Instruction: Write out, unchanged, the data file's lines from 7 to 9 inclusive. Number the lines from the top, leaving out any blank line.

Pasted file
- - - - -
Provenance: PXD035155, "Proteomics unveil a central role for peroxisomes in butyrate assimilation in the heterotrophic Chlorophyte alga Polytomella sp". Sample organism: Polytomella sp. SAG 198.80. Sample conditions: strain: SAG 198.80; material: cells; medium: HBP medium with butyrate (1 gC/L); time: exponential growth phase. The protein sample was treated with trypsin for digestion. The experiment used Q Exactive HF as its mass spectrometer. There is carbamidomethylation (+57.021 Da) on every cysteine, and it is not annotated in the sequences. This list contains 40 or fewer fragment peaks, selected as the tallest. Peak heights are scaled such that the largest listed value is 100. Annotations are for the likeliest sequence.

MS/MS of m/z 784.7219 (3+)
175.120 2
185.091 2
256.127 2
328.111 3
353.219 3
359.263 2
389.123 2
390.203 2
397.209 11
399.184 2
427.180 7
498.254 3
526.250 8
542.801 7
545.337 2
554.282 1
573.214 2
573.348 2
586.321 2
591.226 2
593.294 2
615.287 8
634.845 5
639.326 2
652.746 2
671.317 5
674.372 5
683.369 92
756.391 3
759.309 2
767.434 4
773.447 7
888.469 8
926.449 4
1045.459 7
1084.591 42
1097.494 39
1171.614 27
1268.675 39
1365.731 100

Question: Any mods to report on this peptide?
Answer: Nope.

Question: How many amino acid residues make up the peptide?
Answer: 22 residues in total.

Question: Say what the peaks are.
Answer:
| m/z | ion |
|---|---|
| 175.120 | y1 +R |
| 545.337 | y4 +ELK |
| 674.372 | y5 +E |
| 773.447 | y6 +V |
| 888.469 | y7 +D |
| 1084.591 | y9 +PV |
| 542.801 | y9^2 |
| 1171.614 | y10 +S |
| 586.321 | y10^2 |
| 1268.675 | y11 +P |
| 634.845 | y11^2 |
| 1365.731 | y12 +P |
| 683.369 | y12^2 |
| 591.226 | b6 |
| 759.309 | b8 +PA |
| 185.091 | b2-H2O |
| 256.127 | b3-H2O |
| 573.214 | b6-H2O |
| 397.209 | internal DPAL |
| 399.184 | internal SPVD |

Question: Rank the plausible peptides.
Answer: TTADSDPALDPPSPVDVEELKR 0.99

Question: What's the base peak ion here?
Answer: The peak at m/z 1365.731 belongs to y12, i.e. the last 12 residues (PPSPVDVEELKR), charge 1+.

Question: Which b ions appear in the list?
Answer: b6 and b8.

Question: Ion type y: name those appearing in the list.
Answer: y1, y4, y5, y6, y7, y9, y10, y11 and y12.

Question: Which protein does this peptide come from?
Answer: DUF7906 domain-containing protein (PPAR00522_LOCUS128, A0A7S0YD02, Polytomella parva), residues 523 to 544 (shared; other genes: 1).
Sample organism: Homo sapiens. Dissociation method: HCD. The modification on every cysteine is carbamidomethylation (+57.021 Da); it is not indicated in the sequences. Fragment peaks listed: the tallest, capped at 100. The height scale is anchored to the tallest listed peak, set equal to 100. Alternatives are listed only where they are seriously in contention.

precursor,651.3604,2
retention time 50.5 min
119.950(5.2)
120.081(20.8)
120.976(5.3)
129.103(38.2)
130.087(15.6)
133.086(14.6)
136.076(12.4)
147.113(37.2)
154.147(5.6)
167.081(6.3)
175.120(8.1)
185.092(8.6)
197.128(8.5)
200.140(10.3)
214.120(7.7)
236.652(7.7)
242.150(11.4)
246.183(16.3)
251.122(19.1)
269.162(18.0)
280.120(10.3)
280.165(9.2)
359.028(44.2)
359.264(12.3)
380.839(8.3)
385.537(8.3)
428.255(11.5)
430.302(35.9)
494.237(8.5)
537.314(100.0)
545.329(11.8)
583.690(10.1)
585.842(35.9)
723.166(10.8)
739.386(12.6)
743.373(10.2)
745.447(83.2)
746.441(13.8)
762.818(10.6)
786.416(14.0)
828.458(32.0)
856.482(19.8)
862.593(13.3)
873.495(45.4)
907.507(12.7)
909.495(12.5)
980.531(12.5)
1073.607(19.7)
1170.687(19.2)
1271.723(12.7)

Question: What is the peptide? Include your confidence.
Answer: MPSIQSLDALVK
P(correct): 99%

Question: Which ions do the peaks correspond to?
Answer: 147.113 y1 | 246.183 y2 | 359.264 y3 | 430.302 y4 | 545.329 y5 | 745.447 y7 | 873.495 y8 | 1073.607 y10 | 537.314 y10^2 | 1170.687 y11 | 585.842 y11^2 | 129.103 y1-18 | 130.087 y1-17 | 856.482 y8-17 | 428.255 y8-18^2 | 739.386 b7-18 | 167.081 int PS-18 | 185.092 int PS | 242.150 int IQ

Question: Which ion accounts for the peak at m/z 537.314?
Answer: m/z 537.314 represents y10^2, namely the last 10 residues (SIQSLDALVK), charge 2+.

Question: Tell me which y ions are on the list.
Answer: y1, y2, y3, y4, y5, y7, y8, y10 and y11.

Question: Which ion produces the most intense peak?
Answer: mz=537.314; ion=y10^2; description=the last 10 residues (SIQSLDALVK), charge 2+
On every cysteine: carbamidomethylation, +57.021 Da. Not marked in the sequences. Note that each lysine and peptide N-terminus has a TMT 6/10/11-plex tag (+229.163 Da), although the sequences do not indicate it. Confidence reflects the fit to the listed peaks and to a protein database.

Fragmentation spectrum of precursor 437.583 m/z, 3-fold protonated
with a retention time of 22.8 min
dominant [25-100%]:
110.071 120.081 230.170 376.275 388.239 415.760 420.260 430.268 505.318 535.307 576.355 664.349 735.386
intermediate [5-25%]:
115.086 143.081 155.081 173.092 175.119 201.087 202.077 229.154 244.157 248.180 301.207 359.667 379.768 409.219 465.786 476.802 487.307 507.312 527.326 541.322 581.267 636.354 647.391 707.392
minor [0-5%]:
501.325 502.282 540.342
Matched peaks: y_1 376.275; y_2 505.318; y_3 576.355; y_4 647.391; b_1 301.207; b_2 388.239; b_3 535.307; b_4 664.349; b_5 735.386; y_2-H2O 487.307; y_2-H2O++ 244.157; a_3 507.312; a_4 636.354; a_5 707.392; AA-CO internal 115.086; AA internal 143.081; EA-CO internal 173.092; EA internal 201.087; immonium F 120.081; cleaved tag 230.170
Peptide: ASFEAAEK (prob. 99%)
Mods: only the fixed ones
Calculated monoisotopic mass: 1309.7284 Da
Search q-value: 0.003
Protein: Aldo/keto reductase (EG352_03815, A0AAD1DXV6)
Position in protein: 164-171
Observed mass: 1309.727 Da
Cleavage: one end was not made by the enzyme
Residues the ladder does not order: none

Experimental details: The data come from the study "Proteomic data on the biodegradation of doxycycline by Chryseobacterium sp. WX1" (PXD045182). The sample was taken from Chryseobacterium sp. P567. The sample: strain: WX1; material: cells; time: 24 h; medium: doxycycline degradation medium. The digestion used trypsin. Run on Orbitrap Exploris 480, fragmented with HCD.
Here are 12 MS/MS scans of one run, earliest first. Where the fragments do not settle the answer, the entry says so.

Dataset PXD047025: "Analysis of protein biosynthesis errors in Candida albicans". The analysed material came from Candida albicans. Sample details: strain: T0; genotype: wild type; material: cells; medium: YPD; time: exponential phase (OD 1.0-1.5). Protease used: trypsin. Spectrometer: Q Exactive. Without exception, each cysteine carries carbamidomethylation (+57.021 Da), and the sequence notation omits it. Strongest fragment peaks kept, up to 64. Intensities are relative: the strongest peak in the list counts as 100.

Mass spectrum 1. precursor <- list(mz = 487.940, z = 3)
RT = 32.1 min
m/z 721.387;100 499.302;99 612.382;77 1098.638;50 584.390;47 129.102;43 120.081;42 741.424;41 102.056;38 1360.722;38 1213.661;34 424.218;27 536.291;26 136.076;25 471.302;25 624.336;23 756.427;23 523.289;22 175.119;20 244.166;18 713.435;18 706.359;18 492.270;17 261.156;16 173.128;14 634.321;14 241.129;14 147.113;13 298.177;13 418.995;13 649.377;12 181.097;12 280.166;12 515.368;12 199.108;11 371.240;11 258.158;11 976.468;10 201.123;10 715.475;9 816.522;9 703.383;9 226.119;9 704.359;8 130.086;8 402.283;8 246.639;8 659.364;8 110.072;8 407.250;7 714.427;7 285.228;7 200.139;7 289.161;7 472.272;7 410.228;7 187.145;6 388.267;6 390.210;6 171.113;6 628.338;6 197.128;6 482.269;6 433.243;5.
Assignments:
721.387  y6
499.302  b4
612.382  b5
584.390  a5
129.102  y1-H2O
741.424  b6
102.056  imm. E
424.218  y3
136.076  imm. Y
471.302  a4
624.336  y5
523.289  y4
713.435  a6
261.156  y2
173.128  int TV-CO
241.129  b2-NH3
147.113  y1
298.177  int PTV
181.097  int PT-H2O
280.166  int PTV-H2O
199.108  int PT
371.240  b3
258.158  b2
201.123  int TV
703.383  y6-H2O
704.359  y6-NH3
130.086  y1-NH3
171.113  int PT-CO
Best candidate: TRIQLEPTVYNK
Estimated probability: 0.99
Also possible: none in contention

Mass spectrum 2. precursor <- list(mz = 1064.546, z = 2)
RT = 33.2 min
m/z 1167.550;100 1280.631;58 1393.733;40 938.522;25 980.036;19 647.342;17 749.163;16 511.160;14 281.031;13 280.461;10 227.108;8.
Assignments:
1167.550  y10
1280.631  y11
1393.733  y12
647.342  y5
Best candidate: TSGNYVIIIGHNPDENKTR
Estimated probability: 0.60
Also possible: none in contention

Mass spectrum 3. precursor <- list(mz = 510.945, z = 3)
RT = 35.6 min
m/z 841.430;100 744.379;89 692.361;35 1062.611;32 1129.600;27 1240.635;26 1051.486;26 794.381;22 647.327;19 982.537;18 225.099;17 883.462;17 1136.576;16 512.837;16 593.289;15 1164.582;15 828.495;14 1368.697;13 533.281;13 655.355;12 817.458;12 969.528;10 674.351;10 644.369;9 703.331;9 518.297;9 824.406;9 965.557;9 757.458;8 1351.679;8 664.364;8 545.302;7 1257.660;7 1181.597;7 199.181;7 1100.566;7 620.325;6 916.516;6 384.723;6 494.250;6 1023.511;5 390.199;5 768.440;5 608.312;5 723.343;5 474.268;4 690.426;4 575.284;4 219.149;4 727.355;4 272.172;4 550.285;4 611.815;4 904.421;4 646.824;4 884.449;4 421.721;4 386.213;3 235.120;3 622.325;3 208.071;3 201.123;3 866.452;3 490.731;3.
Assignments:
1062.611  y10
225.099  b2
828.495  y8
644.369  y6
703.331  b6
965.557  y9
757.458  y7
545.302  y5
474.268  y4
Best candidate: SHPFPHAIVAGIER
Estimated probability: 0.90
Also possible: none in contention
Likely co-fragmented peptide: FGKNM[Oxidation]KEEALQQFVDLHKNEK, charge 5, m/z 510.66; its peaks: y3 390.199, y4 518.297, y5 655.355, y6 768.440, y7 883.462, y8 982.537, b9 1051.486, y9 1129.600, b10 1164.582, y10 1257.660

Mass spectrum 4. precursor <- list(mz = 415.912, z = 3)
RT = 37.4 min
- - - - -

353.219 3
359.263 2
389.123 2